In all, oil changes can be simple and rewarding for newbies and DIY enthusiasts alike. Following these best practices will not only keep your vehicle happy, but also make the experience better for you each time. Do you have something specific you add to this process? Let us know about it in the comments below.

Read next Up next: Jeff Beck, guitar icon and hot-rod devotee, passes at age 78


    All good pointers. I would add two things when installing the new oil filter: 1) Pre-fill the new filter with oil (as much as you can without spilling it everywhere). This will reduce the effects of dry starting. 2) Before installing the new filter, ALWAYS check to make sure the old rubber seal came off with the old filter. If it isn’t on the filter, then check the flange to make sure it didn’t stick to the motor. If you leave the old oil gasket and install a new one on top of the old one, you WILL experience a major oil mess when you start the engine. I made this mistake once. Now I ALWAYS check.

    ABSOLUTELY! I have seen too many removed filters leave their O rings up inside the block. Hard to see so stare extra hard at the one you took off (or in the drain pan) to see that is it out. Blowing nice fresh expensive oil all over the floor is no fun……………..

    The one thing that every one overlooks is that the oil filter should be filled & left to sit while the old oil is draining. The filter will absorb the new oil quickly. When you insall the filter no oil will leak out . This insures that on initial engine start up you will have instant oil preasure. If you don’t fill the filter , the engine can run without oil pressure untill the filter is full. Depending on the age of the engine or the wear on the engine, this could take a few seconds upwards to almost a minute. The oil viscosity can also effect this time. So multiply that by the # of times the oil gets changed over its life & that is along time to run your engine with out oil pressure or flow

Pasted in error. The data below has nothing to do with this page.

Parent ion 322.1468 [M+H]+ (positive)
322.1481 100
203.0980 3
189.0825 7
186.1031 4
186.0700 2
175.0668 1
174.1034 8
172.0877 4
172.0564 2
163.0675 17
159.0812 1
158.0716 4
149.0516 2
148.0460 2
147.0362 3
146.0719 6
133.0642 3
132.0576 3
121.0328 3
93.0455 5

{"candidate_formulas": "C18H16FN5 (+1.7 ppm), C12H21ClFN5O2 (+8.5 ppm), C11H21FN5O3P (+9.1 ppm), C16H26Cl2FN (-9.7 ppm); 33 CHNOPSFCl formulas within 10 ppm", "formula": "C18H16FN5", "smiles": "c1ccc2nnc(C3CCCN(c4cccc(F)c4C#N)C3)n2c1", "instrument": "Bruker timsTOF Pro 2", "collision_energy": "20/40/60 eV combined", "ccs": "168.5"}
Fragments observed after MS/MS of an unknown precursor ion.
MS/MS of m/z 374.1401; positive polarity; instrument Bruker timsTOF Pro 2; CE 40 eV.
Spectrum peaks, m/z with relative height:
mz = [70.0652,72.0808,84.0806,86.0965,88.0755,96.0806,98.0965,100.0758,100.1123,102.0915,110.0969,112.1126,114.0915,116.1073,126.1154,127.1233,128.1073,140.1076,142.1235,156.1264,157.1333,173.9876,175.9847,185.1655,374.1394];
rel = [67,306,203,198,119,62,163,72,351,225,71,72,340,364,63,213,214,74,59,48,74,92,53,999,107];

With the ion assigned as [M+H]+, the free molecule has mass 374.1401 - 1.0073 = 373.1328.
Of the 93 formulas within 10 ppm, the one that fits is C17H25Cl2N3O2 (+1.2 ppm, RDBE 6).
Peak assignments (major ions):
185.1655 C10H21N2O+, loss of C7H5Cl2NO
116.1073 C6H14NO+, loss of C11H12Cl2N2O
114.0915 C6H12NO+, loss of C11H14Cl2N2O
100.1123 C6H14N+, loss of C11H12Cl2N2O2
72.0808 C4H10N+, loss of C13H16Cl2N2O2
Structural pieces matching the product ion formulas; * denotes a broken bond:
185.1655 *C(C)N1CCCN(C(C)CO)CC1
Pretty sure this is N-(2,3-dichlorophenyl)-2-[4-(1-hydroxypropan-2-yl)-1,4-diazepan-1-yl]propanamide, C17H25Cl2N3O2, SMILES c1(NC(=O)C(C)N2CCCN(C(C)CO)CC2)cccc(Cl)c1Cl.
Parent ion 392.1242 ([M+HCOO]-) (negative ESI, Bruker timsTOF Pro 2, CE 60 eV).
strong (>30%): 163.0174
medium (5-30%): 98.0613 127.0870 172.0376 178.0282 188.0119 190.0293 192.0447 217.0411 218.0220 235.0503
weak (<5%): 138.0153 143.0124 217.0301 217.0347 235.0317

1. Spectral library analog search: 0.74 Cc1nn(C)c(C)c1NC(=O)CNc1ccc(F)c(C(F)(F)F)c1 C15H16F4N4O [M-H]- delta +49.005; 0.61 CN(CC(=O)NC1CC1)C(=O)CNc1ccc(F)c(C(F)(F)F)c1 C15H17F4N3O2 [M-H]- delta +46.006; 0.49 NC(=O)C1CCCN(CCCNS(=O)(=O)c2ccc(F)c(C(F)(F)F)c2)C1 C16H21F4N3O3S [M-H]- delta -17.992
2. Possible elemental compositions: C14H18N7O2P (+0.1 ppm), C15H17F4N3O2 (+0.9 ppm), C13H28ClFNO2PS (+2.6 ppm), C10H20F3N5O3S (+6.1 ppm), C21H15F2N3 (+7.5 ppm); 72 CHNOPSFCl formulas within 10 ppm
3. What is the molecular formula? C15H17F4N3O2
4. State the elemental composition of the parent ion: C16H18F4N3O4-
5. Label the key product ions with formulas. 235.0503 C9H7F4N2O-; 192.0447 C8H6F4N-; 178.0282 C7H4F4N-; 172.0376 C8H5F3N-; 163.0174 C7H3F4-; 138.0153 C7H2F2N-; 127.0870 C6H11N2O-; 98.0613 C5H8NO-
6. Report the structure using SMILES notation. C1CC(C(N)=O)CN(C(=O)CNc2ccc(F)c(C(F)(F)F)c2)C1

Great article to remind me of the process that I follow and have trained my sons to follow. The only thing I would add is that with each oil change I also replace the seal washer on the oil pan drain plug. Thanks for the article.

    Generally I find it easier and cleaner to change the filter first while the drain pan is still clean and empty. Handling a drain pan full of oil to change the filter can lead to a mess…

    Great idea on a checklist. And while you are making the list, be sure to include “Reinstall and tighten the drain plug.” Can anyone else here raise their hand to the question “Have you ever poured fresh oil into the engine before installing the drain plug?” Aside from me, that is…….

    You guys are never going to believe this one. First let me say on my older cars I change the oil at 2,000 miles. The everyday cars I follow the owners manual.
    Anyways, back in 1972 a college buddy worked for one of the big 3 auto manufacturers for the summer. They did oil testing that summer. What they decided was, if you were going to keep your car for years. You should change it every 2,000 to 3,000 miles. If you were going to keep it for a year or two. Don’t even bother changing it.
    Go figure that philosophy back then.